An approach to find business solutions to business issues.


HOW MEDIATION BENEFITTED ME AND EVENTUALLY MY COMPANY

Nestlé is the world’s leading Nutrition, Health and Wellness Company. It is committed to enhancing people's lives by offering tastier and healthier food and beverage choices at all stages of life and at all times of the day.

I have joined Nestlé in 1990 to become, after an introduction period, Group General Counsel in 1992.

At that time, Nestlé had operations in about 200 countries; it employed some 280’000 employees and had annual sales of over 100 bio CHF, the equivalent to 140 bio SGD. We had some 550 factories worldwide and 30 R&D Centers, one of them here in Singapore which developed in the 90’s the MAGGI 2minute noodles.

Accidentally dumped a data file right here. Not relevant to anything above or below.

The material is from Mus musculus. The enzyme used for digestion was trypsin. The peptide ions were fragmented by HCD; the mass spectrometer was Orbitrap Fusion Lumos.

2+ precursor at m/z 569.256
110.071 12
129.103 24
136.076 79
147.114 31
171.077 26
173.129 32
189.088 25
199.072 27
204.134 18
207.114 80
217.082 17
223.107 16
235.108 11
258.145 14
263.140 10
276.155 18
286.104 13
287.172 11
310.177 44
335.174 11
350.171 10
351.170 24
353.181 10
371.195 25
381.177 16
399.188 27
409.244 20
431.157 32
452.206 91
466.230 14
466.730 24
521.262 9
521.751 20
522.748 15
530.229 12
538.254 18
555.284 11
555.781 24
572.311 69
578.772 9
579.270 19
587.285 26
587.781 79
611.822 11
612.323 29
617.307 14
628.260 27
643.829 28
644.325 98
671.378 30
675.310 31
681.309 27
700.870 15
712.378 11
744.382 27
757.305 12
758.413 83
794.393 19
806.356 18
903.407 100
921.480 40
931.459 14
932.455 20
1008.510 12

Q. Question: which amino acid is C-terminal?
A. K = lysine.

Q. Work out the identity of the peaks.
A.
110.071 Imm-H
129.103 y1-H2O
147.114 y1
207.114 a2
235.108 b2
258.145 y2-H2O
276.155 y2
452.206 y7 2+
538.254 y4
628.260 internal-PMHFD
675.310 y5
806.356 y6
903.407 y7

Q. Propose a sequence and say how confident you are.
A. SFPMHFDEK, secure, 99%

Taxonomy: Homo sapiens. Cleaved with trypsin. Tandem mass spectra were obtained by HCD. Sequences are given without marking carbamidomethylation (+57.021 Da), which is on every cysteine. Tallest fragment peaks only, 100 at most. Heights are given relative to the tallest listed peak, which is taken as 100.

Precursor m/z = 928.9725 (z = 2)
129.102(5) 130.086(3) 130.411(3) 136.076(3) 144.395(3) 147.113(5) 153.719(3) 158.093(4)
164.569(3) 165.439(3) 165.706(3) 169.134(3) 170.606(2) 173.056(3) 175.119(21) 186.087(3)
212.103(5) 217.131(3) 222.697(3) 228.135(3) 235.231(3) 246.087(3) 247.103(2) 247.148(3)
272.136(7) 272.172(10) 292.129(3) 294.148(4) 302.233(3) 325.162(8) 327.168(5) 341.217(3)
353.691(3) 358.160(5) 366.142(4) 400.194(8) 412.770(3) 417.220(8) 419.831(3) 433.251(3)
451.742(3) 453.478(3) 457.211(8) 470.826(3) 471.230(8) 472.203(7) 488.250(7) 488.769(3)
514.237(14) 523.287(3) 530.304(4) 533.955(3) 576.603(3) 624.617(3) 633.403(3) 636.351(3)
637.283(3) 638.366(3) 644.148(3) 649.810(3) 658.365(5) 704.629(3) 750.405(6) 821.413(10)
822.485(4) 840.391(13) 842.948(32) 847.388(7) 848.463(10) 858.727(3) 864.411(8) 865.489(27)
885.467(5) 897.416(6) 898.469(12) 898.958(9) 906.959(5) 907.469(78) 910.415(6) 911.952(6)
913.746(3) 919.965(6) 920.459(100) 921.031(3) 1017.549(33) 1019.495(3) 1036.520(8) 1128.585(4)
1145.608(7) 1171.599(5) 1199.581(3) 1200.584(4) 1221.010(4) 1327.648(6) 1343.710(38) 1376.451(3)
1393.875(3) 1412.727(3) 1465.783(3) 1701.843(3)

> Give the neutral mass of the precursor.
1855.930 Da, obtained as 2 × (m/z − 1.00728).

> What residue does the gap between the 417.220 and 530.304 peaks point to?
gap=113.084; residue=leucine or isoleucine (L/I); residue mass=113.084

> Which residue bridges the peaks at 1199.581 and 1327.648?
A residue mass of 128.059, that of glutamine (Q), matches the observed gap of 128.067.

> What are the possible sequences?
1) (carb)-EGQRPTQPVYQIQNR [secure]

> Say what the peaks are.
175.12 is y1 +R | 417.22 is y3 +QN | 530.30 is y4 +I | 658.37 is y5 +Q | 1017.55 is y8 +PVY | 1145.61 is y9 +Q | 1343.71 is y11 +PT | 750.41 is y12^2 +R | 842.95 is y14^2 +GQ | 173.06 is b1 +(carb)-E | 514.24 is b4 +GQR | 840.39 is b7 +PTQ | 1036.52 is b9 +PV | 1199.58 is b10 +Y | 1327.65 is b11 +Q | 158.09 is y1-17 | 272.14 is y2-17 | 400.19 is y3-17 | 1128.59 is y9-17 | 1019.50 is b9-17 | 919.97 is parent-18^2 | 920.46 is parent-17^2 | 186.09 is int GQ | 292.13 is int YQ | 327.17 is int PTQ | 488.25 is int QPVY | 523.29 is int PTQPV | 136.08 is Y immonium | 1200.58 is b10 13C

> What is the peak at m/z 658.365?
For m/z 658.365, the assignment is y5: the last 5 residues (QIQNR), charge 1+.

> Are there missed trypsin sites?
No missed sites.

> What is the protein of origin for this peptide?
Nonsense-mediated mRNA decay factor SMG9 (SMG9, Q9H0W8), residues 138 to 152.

Nestlé serves about 1 billion customers a day.

The organization was strongly decentralized and a lot of decision power was delegated to the local operations, which makes a lot of sense, because local consumers were the customers of the company. One has to be able to take decisions rapidly, where the action takes place.

During the larger part of my tenure as Group General Counsel, we employed some 400 in-house lawyers worldwide. Nestlé lawyers were Commercial lawyers, Tax lawyers, Trademark lawyers and Patent lawyers.

At the Head Office, we were about 20 corporate lawyers, specialized in M&A, antitrust and other commercial issues. There were also 10 international Tax specialists, 20 Trademark lawyers and some 15 Patent lawyers. The remaining 340 lawyers were spread around the world in local legal departments 60 jurisdictions, supporting the local operations from manufacturing to selling the products in the market.